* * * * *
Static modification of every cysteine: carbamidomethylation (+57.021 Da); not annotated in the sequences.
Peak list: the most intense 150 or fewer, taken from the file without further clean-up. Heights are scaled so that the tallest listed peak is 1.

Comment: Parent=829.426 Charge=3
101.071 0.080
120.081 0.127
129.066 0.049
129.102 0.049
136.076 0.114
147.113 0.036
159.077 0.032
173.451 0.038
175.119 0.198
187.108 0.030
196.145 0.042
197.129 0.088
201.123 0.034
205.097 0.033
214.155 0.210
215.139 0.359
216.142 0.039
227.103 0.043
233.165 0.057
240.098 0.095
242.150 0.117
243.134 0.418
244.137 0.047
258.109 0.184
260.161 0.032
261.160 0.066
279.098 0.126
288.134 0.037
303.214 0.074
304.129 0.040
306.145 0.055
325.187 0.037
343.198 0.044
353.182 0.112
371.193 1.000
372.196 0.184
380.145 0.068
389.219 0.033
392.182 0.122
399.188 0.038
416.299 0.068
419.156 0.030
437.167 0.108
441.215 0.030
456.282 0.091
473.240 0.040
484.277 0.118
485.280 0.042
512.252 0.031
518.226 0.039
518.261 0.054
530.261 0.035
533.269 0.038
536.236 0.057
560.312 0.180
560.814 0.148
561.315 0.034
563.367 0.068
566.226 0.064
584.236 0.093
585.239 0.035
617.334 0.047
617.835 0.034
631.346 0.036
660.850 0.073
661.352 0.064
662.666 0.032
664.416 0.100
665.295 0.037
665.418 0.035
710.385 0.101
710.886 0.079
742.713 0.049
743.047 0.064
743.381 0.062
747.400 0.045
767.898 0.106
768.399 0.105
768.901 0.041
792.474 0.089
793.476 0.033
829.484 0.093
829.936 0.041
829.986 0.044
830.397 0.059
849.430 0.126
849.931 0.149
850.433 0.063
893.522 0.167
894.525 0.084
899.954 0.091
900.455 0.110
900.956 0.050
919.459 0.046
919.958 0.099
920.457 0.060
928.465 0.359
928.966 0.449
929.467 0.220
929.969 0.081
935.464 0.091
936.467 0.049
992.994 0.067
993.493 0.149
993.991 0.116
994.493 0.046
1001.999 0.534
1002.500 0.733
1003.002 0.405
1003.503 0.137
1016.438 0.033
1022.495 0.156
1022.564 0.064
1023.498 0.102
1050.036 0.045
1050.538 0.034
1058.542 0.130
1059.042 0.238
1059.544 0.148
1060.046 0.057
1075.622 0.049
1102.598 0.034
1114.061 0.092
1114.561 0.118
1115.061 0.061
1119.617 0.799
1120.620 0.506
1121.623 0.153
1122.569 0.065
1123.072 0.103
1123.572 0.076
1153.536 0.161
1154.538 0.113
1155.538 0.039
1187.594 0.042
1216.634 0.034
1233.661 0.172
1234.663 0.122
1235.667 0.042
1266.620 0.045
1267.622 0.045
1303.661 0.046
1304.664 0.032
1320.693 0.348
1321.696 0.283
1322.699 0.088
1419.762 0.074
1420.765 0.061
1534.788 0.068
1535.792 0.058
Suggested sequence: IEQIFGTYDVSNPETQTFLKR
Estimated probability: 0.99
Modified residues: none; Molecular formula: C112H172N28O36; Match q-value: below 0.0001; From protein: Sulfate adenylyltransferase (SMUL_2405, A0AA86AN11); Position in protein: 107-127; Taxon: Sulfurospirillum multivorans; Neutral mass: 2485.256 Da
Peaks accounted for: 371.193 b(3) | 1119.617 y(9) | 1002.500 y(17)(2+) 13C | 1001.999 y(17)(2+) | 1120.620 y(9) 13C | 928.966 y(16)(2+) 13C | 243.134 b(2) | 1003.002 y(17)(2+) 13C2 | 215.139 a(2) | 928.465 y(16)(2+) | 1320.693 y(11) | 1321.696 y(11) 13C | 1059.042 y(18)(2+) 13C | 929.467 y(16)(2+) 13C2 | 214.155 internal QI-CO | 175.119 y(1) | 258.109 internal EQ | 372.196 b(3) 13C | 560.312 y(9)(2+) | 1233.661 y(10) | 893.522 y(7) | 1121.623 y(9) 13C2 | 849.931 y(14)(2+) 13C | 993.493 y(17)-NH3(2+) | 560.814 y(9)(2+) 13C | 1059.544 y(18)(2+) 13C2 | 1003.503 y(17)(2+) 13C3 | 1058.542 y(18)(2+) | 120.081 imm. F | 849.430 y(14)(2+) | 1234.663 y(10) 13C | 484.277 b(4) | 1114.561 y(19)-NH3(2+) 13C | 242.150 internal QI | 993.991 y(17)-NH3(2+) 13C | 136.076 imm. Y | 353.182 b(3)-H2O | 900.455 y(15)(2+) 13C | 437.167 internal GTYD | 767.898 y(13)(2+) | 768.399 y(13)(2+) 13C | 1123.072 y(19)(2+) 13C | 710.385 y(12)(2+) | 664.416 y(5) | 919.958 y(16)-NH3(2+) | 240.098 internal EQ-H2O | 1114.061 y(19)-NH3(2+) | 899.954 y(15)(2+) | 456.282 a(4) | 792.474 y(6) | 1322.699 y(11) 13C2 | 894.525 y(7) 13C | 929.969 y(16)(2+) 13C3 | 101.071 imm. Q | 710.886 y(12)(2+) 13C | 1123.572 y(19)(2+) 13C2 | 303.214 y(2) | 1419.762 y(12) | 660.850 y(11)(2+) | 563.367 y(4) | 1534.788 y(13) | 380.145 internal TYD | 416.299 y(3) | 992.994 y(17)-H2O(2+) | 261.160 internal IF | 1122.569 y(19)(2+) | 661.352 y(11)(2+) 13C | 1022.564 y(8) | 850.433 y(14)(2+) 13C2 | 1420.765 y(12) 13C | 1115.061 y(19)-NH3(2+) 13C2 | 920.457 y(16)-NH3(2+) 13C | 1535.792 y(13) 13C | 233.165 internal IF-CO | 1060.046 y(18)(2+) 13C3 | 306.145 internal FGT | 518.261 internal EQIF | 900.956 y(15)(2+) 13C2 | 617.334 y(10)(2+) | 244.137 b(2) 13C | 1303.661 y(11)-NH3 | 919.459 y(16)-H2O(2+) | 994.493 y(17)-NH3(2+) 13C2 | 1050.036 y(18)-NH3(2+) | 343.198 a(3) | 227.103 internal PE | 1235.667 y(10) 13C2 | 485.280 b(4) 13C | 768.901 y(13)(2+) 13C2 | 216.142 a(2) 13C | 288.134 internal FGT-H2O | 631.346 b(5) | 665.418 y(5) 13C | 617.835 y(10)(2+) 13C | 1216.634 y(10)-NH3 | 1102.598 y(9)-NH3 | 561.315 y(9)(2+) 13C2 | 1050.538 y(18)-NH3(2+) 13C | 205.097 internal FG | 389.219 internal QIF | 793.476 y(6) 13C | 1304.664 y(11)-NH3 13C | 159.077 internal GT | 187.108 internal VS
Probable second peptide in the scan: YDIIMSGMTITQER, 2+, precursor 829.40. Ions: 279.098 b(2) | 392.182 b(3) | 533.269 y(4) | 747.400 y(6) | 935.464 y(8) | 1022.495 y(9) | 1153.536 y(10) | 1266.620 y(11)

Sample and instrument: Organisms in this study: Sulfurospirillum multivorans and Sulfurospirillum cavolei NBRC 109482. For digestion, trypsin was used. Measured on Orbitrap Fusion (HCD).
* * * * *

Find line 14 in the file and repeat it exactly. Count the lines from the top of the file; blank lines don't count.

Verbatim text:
196.145 0.042